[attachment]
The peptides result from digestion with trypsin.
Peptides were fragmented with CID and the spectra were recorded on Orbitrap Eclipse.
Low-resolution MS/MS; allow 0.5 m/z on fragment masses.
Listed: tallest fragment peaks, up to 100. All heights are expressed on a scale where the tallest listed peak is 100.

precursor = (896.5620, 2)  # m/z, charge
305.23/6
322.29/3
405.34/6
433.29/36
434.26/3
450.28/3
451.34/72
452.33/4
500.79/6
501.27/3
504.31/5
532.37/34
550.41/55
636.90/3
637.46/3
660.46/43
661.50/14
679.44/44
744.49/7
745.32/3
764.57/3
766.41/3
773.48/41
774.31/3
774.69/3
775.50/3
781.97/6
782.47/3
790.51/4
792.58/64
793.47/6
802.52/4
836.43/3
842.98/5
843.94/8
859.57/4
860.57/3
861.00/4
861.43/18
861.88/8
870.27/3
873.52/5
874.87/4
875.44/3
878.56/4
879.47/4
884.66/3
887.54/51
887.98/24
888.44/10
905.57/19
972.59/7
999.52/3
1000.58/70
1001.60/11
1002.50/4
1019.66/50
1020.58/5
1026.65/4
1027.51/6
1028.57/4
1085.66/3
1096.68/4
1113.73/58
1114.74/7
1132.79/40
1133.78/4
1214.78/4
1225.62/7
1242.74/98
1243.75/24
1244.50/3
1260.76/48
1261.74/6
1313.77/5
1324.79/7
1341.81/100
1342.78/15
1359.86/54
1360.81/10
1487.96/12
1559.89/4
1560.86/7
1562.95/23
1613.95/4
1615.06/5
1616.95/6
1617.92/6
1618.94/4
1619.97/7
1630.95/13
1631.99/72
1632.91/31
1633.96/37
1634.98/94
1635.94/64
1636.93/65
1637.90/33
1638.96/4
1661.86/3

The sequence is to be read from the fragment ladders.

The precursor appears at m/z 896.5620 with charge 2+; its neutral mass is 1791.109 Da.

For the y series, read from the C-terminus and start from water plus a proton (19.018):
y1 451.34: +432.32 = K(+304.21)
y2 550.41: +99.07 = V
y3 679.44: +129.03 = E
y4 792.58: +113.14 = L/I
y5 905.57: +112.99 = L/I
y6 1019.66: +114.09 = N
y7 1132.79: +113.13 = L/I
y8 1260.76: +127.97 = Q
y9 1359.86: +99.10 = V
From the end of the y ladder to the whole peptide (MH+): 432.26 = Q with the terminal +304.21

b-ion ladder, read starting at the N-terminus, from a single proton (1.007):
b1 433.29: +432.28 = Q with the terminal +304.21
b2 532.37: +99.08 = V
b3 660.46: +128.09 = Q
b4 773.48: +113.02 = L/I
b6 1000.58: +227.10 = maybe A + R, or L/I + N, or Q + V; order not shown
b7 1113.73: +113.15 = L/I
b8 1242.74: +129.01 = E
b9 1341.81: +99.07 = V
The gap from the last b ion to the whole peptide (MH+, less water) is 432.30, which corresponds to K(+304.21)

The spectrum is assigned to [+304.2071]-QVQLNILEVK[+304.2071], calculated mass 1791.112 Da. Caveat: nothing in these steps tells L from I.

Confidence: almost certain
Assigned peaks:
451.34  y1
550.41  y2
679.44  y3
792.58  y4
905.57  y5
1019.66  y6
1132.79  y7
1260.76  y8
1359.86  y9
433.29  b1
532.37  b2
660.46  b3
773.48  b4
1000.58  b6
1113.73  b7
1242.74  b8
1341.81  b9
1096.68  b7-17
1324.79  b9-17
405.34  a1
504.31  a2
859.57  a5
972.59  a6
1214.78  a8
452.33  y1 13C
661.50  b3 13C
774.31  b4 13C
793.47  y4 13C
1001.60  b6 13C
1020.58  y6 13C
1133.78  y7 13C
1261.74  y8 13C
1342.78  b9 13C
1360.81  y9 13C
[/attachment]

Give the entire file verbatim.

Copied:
The peptides result from digestion with trypsin.
Peptides were fragmented with CID and the spectra were recorded on Orbitrap Eclipse.
Low-resolution MS/MS; allow 0.5 m/z on fragment masses.
Listed: tallest fragment peaks, up to 100. All heights are expressed on a scale where the tallest listed peak is 100.

precursor = (896.5620, 2)  # m/z, charge
305.23/6
322.29/3
405.34/6
433.29/36
434.26/3
450.28/3
451.34/72
452.33/4
500.79/6
501.27/3
504.31/5
532.37/34
550.41/55
636.90/3
637.46/3
660.46/43
661.50/14
679.44/44
744.49/7
745.32/3
764.57/3
766.41/3
773.48/41
774.31/3
774.69/3
775.50/3
781.97/6
782.47/3
790.51/4
792.58/64
793.47/6
802.52/4
836.43/3
842.98/5
843.94/8
859.57/4
860.57/3
861.00/4
861.43/18
861.88/8
870.27/3
873.52/5
874.87/4
875.44/3
878.56/4
879.47/4
884.66/3
887.54/51
887.98/24
888.44/10
905.57/19
972.59/7
999.52/3
1000.58/70
1001.60/11
1002.50/4
1019.66/50
1020.58/5
1026.65/4
1027.51/6
1028.57/4
1085.66/3
1096.68/4
1113.73/58
1114.74/7
1132.79/40
1133.78/4
1214.78/4
1225.62/7
1242.74/98
1243.75/24
1244.50/3
1260.76/48
1261.74/6
1313.77/5
1324.79/7
1341.81/100
1342.78/15
1359.86/54
1360.81/10
1487.96/12
1559.89/4
1560.86/7
1562.95/23
1613.95/4
1615.06/5
1616.95/6
1617.92/6
1618.94/4
1619.97/7
1630.95/13
1631.99/72
1632.91/31
1633.96/37
1634.98/94
1635.94/64
1636.93/65
1637.90/33
1638.96/4
1661.86/3

The sequence is to be read from the fragment ladders.

The precursor appears at m/z 896.5620 with charge 2+; its neutral mass is 1791.109 Da.

For the y series, read from the C-terminus and start from water plus a proton (19.018):
y1 451.34: +432.32 = K(+304.21)
y2 550.41: +99.07 = V
y3 679.44: +129.03 = E
y4 792.58: +113.14 = L/I
y5 905.57: +112.99 = L/I
y6 1019.66: +114.09 = N
y7 1132.79: +113.13 = L/I
y8 1260.76: +127.97 = Q
y9 1359.86: +99.10 = V
From the end of the y ladder to the whole peptide (MH+): 432.26 = Q with the terminal +304.21

b-ion ladder, read starting at the N-terminus, from a single proton (1.007):
b1 433.29: +432.28 = Q with the terminal +304.21
b2 532.37: +99.08 = V
b3 660.46: +128.09 = Q
b4 773.48: +113.02 = L/I
b6 1000.58: +227.10 = maybe A + R, or L/I + N, or Q + V; order not shown
b7 1113.73: +113.15 = L/I
b8 1242.74: +129.01 = E
b9 1341.81: +99.07 = V
The gap from the last b ion to the whole peptide (MH+, less water) is 432.30, which corresponds to K(+304.21)

The spectrum is assigned to [+304.2071]-QVQLNILEVK[+304.2071], calculated mass 1791.112 Da. Caveat: nothing in these steps tells L from I.

Confidence: almost certain
Assigned peaks:
451.34  y1
550.41  y2
679.44  y3
792.58  y4
905.57  y5
1019.66  y6
1132.79  y7
1260.76  y8
1359.86  y9
433.29  b1
532.37  b2
660.46  b3
773.48  b4
1000.58  b6
1113.73  b7
1242.74  b8
1341.81  b9
1096.68  b7-17
1324.79  b9-17
405.34  a1
504.31  a2
859.57  a5
972.59  a6
1214.78  a8
452.33  y1 13C
661.50  b3 13C
774.31  b4 13C
793.47  y4 13C
1001.60  b6 13C
1020.58  y6 13C
1133.78  y7 13C
1261.74  y8 13C
1342.78  b9 13C
1360.81  y9 13C